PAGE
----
(Reuters) — Canada's economy generated fewer jobs than expected for the second straight month in October, increasing the likelihood that any further interest rate hikes by the Bank of Canada will be pushed into late next year.
About 3,000 people found work in the month, according to Statistics Canada data released on Friday. That was not enough to offset the 6,600 jobs lost in September and below the 15,000 employment gain forecast by analysts in a Reuters poll.
The Canadian dollar briefly fell to a session low after the data but quickly recovered as markets digested some of the slightly more upbeat details in the report.
"I think there might be a trace of disappointment on the headline number, but I think on balance this doesn't move the needle in a major way," said Doug Porter, deputy chief economist at BMO Capital Markets.
The Bank of Canada, which kept its key interest rate on hold last month after three straight increases to one per cent, is widely expected to stay on the sidelines in December and well into next year.
"It's certainly not strong enough to get the Bank of Canada to change their mind on staying on hold any time soon, but by the same token, it's not particularly weak, so I don't think this really has a major impact on Bank of Canada policy," Porter said.
The unemployment rate dropped to 7.9 per cent from eight per cent in September.
The Canadian dollar fell to a session low of C$1.0095 to the U.S. dollar, or 99.06 U.S. cents, from around C$1.0065 to the U.S. dollar, or 99.35 U.S. cents, before the data. It later recovered to trade nearly unchanged on the day. Canadian bonds were mildly lower.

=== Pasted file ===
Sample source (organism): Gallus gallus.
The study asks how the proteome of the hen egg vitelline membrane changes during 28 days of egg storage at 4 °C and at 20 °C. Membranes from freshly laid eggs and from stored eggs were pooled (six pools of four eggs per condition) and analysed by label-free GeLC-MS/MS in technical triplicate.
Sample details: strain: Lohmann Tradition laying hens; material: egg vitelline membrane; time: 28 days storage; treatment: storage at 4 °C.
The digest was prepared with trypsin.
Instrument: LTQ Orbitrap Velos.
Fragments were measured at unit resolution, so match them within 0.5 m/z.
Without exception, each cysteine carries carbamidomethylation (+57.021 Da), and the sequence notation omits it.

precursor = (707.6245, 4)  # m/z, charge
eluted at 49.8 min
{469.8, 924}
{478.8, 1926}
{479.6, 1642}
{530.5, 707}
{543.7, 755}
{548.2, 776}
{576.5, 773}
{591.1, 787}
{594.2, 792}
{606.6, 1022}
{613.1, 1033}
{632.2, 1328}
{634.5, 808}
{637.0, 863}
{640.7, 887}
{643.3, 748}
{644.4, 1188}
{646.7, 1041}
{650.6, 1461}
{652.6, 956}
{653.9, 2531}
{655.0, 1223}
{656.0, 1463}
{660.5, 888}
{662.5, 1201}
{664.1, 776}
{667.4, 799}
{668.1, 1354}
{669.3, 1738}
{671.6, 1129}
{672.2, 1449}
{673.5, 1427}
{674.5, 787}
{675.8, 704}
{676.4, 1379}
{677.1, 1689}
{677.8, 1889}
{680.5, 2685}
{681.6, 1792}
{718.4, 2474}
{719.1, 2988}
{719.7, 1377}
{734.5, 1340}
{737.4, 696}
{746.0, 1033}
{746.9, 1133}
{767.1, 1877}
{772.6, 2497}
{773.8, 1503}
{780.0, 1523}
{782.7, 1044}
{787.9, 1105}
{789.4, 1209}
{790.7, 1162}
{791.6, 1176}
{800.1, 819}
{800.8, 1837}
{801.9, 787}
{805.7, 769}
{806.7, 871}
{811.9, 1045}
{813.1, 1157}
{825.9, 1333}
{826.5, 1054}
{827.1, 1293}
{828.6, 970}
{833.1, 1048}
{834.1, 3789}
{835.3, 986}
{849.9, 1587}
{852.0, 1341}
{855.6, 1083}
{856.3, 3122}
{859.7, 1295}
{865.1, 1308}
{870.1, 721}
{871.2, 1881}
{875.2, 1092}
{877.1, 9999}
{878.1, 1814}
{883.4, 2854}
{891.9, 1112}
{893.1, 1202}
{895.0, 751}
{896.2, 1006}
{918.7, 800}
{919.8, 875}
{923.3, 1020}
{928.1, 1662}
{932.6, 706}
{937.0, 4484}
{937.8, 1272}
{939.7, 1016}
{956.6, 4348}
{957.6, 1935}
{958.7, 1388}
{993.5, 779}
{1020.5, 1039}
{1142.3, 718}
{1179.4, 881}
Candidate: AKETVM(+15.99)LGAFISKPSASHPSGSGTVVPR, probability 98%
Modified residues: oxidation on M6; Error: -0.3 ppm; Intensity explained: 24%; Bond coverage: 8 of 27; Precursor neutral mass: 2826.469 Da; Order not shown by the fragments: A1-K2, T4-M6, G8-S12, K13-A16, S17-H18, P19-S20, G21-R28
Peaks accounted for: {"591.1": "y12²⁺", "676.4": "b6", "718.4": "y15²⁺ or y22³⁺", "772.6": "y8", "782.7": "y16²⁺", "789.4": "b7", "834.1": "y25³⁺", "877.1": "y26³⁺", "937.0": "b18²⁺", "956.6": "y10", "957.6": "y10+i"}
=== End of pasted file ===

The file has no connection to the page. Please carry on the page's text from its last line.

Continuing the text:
Details more encouraging
The heaviest hiring took place in the information, culture and recreation sector, followed by construction, manufacturing and agriculture. Retail and wholesale trade industries let go workers.
Some details in the report were more encouraging. All the gains were in full-time jobs, while part-time employment fell for the third straight month. In the first half of this year part-time jobs grew almost three times as fast as full-time ones.
Similarly, private sector hiring outpaced that of the public sector, suggesting a more deeply entrenched recovery.
The average hourly wage of permanent employees, closely watched by the Bank of Canada for inflation pressures, rose 2.1 per cent in October from a year earlier. The equivalent figure for September was 2.5 per cent.
Unlike in the United States, Canadian employment levels have returned to pre-recession levels. But Statscan said the jobless rate has stayed stubbornly above the pre-crisis 6.2 per cent level largely because the working-age population has grown 2.9 per cent and the labor force — those looking for work — has risen 1.9 per cent.
Despite the gains, full-time employment remains well below its peak, prompting concerns about the quality of jobs.
A report by CIBC this week said the public sector and construction industry, helped by stimulus spending, have accounted for one-third of all jobs created during the recovery.